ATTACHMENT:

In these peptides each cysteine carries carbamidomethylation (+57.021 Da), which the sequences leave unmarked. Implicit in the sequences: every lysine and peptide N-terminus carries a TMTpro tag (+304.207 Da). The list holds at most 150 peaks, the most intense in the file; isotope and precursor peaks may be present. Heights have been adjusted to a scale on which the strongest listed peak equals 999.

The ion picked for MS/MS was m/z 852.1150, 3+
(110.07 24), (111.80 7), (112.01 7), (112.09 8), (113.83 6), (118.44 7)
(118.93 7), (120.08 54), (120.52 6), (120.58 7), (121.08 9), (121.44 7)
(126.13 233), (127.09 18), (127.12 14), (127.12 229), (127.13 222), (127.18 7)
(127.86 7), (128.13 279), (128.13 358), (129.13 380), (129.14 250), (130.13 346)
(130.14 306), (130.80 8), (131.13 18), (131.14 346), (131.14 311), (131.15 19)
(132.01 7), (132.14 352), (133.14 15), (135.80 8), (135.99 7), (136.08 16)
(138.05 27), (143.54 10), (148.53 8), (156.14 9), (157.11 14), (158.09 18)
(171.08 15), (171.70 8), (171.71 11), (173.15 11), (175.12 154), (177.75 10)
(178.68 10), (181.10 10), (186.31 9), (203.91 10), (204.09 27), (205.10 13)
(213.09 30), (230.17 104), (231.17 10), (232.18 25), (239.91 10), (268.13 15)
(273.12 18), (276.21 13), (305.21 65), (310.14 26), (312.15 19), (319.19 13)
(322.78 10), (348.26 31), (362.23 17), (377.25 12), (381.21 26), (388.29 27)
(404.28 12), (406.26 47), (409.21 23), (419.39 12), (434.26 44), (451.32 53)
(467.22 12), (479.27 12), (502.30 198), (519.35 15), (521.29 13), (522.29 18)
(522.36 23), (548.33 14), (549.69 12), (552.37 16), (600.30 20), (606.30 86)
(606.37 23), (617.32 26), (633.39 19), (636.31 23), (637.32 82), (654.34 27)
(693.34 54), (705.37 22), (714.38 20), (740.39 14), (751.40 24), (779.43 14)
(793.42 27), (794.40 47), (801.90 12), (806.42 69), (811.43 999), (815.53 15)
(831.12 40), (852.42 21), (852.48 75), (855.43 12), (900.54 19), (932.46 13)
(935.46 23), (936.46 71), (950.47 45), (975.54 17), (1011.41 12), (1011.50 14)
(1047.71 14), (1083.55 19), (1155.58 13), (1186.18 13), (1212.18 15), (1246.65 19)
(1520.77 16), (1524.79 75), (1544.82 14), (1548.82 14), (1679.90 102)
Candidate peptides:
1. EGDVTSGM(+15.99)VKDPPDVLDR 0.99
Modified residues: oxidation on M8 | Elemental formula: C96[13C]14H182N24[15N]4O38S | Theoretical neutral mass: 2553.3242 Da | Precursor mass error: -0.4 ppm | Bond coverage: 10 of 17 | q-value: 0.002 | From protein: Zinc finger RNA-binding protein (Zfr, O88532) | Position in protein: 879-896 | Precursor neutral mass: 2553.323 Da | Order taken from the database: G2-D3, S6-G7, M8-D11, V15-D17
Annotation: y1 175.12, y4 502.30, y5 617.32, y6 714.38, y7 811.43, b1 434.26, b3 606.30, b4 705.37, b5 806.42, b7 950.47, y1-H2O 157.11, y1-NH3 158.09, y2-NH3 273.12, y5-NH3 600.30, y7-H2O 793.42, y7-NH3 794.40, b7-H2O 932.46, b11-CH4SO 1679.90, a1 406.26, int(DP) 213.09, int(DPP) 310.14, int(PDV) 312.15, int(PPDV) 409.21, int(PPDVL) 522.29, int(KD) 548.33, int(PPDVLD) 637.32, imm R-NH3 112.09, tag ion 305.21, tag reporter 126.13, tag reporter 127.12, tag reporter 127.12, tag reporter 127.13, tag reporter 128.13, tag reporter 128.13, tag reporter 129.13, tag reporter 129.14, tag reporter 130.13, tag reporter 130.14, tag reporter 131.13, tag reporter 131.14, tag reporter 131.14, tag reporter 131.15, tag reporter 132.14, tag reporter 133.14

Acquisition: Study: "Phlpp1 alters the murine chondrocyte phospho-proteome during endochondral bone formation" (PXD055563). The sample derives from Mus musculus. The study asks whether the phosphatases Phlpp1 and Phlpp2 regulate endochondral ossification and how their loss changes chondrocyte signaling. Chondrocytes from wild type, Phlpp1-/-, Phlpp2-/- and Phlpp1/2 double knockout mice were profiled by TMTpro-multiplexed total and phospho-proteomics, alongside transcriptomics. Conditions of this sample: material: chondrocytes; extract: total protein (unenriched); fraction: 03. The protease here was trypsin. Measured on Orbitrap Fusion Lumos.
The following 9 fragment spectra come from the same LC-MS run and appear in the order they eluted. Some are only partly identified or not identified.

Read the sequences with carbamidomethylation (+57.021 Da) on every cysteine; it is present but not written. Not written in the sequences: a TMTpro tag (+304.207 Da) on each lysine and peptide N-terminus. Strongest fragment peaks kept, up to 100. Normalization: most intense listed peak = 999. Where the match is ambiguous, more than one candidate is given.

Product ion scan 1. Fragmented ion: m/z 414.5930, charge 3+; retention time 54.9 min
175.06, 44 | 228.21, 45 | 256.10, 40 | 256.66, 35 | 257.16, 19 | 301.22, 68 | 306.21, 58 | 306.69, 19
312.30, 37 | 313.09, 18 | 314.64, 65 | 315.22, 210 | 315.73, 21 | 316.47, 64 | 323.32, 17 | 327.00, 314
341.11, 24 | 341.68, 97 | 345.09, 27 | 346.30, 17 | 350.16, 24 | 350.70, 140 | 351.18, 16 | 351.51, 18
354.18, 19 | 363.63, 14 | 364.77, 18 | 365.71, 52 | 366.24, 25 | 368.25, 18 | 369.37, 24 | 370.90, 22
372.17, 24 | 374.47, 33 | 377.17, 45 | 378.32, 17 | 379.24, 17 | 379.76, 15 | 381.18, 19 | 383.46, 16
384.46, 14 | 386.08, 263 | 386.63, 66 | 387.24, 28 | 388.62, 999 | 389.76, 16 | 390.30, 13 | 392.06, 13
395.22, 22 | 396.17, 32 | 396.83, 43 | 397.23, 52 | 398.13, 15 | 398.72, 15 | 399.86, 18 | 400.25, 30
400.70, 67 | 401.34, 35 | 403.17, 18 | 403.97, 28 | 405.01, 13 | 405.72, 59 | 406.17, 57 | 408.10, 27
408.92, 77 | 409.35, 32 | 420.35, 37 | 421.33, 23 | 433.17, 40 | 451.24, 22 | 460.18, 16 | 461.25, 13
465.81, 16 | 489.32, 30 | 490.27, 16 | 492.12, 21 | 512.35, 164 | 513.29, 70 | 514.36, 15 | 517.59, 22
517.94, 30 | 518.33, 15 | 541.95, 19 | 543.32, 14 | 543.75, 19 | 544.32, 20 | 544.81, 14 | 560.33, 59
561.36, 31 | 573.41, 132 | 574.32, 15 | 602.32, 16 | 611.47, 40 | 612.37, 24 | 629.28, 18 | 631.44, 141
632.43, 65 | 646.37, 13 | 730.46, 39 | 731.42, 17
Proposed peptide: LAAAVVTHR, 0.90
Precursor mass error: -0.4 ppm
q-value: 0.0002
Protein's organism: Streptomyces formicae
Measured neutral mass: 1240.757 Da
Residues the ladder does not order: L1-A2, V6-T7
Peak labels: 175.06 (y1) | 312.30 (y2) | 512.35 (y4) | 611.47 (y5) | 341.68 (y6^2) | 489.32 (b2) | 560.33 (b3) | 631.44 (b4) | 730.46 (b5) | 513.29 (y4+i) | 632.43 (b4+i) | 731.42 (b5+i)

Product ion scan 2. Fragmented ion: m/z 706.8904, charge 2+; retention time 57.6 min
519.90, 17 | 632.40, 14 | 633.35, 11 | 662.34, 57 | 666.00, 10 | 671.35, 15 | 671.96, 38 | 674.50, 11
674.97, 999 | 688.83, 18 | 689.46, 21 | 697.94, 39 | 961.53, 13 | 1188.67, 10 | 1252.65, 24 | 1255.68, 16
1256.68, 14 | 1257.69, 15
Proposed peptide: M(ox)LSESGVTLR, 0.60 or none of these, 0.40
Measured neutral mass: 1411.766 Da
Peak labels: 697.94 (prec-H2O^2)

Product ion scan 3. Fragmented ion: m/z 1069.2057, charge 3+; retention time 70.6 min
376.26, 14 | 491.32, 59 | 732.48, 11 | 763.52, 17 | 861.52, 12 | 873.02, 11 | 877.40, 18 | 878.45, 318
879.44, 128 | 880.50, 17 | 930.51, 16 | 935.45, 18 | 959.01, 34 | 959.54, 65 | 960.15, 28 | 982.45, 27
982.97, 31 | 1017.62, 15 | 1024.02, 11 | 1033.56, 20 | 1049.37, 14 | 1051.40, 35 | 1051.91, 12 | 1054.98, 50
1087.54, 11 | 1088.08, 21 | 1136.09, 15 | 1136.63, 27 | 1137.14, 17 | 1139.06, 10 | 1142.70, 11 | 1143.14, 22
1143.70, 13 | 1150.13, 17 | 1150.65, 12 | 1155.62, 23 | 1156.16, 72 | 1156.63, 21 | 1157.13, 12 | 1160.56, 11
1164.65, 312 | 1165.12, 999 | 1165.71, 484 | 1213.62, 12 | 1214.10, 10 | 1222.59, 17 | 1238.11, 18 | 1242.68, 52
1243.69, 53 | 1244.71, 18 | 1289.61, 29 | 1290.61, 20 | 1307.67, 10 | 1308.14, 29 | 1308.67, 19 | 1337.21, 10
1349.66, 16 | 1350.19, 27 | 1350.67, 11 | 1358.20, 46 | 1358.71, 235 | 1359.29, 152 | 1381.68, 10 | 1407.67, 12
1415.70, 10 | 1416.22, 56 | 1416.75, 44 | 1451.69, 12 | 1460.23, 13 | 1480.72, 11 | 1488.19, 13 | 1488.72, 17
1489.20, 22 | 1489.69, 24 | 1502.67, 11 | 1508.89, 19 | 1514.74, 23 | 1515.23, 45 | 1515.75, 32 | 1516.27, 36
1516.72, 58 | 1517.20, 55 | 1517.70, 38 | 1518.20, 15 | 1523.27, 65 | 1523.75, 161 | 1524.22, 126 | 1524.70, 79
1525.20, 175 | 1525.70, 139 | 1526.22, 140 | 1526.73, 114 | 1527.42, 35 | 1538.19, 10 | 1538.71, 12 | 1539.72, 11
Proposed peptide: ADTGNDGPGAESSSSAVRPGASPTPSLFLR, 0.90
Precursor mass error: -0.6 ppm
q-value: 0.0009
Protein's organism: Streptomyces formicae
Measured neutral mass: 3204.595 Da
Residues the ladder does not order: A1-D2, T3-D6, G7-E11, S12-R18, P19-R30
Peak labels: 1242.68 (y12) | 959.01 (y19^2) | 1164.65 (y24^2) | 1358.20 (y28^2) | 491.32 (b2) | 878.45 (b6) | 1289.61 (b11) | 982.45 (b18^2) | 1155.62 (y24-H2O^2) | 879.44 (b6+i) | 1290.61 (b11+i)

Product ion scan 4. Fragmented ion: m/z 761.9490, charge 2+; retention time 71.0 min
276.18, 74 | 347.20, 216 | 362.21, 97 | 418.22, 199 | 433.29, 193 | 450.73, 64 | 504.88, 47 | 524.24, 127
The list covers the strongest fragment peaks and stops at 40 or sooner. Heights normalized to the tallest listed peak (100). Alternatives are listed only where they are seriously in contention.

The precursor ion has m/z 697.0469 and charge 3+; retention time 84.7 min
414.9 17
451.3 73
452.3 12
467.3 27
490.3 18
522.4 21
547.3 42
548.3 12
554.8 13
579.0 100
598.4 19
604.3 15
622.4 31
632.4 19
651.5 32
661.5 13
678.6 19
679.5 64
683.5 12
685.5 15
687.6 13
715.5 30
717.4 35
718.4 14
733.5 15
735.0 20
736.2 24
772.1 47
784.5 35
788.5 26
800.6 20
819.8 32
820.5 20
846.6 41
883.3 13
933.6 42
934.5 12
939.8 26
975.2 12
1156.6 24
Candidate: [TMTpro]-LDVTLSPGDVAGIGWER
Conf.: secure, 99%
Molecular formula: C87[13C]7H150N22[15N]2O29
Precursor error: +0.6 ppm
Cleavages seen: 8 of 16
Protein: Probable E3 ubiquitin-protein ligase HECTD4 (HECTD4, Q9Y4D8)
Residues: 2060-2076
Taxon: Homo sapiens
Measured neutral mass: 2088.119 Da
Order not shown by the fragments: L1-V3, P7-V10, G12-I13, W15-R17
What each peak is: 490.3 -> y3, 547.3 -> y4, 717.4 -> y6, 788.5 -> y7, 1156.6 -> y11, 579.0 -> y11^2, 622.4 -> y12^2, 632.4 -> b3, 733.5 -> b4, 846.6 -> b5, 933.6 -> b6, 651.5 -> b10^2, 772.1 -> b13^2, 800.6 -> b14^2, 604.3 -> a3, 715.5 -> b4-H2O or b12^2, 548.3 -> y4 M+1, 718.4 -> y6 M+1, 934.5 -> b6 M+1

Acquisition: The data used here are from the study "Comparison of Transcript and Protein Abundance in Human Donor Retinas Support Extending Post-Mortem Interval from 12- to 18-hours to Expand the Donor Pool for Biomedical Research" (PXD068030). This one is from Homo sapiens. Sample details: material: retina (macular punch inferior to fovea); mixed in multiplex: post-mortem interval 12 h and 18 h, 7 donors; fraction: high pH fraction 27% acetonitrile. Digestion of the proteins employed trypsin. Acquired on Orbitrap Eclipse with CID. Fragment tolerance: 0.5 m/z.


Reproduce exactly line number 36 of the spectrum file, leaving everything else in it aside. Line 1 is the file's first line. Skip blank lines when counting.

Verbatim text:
354.18, 19 | 363.63, 14 | 364.77, 18 | 365.71, 52 | 366.24, 25 | 368.25, 18 | 369.37, 24 | 370.90, 22